Sandy Could Have Impact on Waterfront Housing Market

The Real Estate Marketing Insider comments on reports in the New York Times that Hurricane Sandy may change zoning regulations and property values for waterfront housing in the Northeast.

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(PRWEB) November 12, 2012

The Real Estate Marketing Insider offered opinions on the New York Times’ Friday report that in the wake of Hurricane Sandy, some experts were forecasting changes in the market for waterfront housing. REMI believes that such changes could have a negative impact on the market, decreasing the availability of high-priced properties and stressing inventories in other price ranges.

New York Governor Andrew Cuomo said Wednesday that Hurricane Sandy, and the still-fresh memory of tropical storm Irene last year, showcased a need for the city to consider changes in infrastructure to prepare for future extreme weather. While experts in real estate and realtor marketing are foreseeing little long-term impact on property values, changes in zoning and urban-planning regulations, like those discussed by Gov. Cuomo, could change the market for waterfront housing.

Already, some real estate professionals in New York City were reporting decreased interest in waterfront property. High-end brokers have said that, especially in flooded areas like Battery Park City, appointments are hard to line up, and clients are rethinking long-term property purchases. One broker reported the scrubbing of a $1 million, year round rental in the Hamptons, after the buyer decided she wanted property further inland.

Some industry insider believe that the burden for selling waterfront property lies with developers, who should be outfitting existing properties (and building new ones) to meet standards for flood-prone areas. Among the amenities that have been suggested are generators for the event of power failure and drainage designed to properly deal with floodwater.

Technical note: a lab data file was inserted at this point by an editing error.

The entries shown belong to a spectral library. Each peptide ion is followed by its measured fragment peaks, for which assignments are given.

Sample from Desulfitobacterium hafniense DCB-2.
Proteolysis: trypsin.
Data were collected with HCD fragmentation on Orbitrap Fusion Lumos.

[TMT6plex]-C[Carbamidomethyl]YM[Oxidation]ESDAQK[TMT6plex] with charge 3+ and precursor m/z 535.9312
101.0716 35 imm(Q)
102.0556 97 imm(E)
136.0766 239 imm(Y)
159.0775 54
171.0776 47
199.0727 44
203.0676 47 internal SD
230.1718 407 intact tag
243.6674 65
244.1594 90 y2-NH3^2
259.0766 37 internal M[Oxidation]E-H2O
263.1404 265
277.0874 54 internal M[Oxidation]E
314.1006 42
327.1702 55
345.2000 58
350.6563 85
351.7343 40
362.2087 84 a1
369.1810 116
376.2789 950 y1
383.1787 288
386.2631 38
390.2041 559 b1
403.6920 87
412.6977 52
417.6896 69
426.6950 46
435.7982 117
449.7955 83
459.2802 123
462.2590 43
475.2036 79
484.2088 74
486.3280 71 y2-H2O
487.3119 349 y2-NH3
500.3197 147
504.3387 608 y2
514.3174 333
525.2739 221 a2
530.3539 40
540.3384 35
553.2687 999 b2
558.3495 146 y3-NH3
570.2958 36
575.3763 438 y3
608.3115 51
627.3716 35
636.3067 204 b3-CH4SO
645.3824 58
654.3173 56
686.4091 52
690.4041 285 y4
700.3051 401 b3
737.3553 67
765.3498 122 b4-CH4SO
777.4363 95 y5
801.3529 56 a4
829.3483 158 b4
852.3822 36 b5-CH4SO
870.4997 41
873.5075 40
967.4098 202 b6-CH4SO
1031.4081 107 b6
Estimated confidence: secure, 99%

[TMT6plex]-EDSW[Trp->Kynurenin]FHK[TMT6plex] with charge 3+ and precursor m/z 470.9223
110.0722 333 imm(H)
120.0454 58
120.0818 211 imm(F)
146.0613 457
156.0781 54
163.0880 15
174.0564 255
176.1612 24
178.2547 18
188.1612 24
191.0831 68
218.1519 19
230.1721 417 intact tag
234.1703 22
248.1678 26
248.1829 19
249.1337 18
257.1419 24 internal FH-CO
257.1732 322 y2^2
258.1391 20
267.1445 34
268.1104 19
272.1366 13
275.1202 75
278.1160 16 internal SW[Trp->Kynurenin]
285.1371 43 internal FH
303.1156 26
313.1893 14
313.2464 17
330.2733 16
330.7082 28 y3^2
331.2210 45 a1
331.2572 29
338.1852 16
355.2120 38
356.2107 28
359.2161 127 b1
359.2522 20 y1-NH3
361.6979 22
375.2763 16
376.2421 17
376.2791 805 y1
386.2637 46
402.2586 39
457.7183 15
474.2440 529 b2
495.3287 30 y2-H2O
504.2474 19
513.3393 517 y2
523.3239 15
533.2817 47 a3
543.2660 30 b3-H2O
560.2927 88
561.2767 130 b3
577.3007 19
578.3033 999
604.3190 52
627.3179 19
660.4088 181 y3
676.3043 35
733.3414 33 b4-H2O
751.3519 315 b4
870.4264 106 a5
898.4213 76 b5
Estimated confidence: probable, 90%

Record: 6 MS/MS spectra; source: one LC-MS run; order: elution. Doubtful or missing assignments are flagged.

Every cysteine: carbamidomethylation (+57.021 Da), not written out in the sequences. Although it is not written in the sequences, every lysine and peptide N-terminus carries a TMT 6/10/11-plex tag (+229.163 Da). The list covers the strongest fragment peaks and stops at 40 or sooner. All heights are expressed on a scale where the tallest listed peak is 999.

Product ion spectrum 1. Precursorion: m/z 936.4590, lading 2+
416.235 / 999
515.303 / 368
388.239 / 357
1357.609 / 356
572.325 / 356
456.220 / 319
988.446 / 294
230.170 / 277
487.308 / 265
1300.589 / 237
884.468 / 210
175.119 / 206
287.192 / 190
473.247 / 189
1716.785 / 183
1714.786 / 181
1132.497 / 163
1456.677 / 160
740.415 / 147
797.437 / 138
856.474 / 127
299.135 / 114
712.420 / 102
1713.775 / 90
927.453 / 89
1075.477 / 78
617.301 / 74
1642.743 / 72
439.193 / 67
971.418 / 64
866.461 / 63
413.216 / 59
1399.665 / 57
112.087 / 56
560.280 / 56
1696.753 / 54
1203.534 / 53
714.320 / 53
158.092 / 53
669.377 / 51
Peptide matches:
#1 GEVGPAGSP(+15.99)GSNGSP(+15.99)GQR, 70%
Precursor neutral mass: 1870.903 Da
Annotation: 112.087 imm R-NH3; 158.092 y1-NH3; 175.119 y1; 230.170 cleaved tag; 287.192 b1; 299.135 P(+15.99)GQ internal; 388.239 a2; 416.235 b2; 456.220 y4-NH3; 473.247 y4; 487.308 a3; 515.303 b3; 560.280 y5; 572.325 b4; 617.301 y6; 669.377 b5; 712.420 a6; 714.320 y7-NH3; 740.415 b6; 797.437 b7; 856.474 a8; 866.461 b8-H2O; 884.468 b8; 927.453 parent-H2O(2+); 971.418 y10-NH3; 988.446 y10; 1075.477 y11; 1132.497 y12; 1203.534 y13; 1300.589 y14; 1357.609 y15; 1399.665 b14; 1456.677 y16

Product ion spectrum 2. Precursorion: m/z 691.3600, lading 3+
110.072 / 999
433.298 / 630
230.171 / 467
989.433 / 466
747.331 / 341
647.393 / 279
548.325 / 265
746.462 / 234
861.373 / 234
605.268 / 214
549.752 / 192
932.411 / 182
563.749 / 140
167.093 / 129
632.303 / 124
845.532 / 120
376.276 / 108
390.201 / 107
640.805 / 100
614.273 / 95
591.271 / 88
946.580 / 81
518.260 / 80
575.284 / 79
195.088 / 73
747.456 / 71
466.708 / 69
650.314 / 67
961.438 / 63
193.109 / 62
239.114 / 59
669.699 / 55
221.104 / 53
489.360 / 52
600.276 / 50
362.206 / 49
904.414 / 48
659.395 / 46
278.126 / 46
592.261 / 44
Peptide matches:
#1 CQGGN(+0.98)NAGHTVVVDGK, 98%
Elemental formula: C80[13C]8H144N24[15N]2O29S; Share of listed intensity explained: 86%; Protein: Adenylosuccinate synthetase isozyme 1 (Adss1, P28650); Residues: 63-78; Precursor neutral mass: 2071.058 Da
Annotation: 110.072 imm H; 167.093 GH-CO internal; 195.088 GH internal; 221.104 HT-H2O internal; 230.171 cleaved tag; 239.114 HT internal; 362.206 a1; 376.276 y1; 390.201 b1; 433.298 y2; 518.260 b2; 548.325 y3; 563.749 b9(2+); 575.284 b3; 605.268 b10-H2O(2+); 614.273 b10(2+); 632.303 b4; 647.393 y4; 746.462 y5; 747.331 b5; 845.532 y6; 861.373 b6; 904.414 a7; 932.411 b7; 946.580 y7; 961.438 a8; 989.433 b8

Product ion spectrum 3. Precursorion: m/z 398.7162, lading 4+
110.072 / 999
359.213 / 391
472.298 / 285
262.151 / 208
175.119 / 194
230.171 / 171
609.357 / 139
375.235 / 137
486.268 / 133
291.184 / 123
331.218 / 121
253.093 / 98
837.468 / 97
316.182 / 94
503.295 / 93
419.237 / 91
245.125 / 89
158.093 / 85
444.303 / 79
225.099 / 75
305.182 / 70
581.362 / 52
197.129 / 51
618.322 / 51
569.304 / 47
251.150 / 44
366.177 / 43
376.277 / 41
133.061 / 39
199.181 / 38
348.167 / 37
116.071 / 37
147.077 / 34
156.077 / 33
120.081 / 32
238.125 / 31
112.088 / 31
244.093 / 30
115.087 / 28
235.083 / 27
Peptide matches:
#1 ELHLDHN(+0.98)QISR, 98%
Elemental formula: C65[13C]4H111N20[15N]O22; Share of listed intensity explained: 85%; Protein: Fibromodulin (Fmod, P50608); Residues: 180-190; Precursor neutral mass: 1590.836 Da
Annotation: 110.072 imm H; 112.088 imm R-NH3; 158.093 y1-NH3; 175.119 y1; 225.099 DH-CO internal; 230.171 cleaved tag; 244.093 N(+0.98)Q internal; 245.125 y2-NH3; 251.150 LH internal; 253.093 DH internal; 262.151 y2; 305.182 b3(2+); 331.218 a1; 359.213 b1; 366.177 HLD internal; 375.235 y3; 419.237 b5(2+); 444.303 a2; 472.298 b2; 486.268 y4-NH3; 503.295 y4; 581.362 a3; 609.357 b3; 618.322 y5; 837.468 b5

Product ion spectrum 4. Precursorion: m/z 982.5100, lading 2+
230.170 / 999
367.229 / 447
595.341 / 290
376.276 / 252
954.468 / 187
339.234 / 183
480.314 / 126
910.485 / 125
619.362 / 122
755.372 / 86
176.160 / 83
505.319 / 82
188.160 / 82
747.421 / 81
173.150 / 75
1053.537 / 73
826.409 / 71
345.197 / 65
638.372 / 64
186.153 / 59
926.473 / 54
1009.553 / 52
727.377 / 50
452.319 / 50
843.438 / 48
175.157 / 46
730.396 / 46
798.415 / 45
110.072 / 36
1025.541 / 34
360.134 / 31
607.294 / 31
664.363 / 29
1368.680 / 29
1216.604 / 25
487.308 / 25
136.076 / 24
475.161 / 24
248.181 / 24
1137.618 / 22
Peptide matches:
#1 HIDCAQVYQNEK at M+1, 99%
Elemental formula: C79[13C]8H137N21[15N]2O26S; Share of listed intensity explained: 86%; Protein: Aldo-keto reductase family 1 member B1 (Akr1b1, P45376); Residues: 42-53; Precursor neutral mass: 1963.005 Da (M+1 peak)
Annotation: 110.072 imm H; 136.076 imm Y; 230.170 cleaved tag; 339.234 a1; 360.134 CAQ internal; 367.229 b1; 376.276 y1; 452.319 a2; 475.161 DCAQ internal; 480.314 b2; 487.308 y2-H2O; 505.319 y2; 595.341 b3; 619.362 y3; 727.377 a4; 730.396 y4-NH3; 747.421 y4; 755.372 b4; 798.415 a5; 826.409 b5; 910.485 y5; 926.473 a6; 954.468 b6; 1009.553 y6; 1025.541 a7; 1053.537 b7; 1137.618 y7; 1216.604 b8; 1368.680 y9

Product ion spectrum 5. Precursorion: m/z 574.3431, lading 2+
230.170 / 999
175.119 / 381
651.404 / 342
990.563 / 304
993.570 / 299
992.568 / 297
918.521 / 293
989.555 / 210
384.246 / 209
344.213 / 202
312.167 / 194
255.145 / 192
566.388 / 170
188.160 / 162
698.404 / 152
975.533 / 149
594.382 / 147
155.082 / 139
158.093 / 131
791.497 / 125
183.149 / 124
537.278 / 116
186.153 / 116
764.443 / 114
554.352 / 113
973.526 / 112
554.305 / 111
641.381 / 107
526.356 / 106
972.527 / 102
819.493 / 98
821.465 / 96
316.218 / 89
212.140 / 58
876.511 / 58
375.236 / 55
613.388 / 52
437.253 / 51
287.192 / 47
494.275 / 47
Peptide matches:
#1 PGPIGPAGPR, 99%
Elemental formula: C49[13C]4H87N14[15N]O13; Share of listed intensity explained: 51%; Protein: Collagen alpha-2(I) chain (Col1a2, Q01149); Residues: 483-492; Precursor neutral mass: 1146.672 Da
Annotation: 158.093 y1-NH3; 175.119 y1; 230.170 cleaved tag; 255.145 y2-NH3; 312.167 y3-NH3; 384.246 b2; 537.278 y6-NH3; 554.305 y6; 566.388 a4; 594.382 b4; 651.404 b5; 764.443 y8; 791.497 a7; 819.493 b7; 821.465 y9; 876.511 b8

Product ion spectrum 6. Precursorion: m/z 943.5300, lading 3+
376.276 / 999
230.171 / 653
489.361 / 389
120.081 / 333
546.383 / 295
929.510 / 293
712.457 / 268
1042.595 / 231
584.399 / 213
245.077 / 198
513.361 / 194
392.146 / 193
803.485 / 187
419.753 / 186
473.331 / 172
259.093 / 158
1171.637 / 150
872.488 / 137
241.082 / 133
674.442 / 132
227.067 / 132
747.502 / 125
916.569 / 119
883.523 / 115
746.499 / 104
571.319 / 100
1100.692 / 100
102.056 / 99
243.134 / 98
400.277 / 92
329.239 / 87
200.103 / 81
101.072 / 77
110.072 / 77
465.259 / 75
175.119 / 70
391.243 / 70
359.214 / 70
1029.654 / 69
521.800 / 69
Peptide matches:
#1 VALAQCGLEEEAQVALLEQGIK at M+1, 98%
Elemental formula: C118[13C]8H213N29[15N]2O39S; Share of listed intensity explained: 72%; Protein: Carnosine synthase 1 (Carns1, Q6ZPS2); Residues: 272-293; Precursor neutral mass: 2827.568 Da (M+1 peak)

The Edge, a new residential complex on the waterfront in Brooklyn, is one example of a building with weatherproofing designs already in place. The Edge features eighth-floor generators to prevent flood damage, concrete reinforcement to baffle high winds, and high-set entrances to avoid rising water levels. Thanks to these measures, the Edge emerged from Hurricane Sandy without severe damage to the building.

Other experts maintain that despite a temporary drop in waterfront confidence, property values will return to normal before long. One appraiser observed that, although the market may experience some temporary setbacks, “the collective memory” is short and demand for waterfront properties would be back before too long.

REMI issued a statement following a report in the New York Times examining potential impacts of Hurricane Sandy on the market for waterfront properties in New York. The market is already showing a drop in interest in homes and apartments on the water, with at least one high-price sale reported to have fallen through. Experts observe that to assuage buyer worries about waterfront security, new properties should be outfitted with safety measures that can protect against extreme weather like Sandy’s.

About the Real Estate Marketing Insider: The Real Estate Marketing Insider provides real estate professionals with breaking news, online tips, and insider analysis. The online journal is based in La Jolla, CA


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